Nelson’s memory had always been revered since Trafalgar but around this time there was a particular revival of interest, especially seeking the reminiscences of the dwindling band of those who had sailed with him. Tom became something of a celebrity and his life was used, broadly, as a model for a popular novel of the day- Captain Chamier’s ‘Ben Brace, the Last of the Agamemnons’. (1,3,4,5,6,7)
Tom was also employed by Hardy for a particular task in September 1837 in attending an enquiry at Southwark to identify some jewels of Nelson that had been deposited by Lady Hamilton’s executor. (4)
Much of the original source material was written around the time of Tom’s death in 1838.
It was 30 years since Trafalgar and there was a growing appetite to record memories of Nelson’s exploits from the dwindling band of those who had sailed with him.
Republished as I Sailed with Nelson (1973), Lieutenant Parsons was a young midshipman on HMS Foudroyant 1799-1800 and was an eye-witness to many colourful stories of Tom’s close relationship to Nelson and Lady Hamilton. His reminiscences had appeared earlier in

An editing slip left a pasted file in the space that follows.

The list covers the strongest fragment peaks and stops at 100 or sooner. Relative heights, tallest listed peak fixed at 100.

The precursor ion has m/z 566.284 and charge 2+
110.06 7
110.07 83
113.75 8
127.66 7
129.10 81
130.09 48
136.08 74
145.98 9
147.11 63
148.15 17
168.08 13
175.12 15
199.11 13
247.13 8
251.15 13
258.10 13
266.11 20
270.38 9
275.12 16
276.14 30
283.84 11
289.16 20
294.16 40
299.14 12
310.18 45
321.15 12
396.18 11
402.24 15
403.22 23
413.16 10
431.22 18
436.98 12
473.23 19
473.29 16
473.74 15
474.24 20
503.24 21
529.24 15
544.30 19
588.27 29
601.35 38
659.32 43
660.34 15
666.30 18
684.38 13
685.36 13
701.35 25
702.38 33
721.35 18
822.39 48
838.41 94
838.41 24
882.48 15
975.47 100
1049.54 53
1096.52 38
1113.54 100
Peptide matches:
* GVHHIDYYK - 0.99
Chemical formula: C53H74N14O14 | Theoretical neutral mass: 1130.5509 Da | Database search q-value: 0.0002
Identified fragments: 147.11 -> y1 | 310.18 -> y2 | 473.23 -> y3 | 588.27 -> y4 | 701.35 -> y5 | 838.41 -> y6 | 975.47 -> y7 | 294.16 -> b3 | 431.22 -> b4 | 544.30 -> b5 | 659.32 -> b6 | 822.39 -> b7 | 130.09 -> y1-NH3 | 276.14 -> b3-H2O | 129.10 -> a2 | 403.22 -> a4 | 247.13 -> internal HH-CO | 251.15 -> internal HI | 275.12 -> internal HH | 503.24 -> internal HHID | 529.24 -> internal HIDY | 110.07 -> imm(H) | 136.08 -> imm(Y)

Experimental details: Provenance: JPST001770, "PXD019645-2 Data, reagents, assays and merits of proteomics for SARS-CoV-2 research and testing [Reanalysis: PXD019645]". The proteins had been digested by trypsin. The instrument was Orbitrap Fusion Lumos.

The other major tribute to Tom is contained in an Appendix to
This contains some of the earlier Parsons material and the Appendix is then itself reproduced in Parsons (1843)
Much of the above was repeated in other publications but other material is added in:-
These were reminiscences of the Catholic writer Dr F.C. Husenbeth, priest near Sir William Bolton’s final home at Costessey, who “ met Tom almost every day.. and got into chat with him about his brave and noble master”.
Earlier there were many mentions of Tom in Nelson’s own correspondence, published in:-
Official Records are:-
Nelson biographies have found other material:-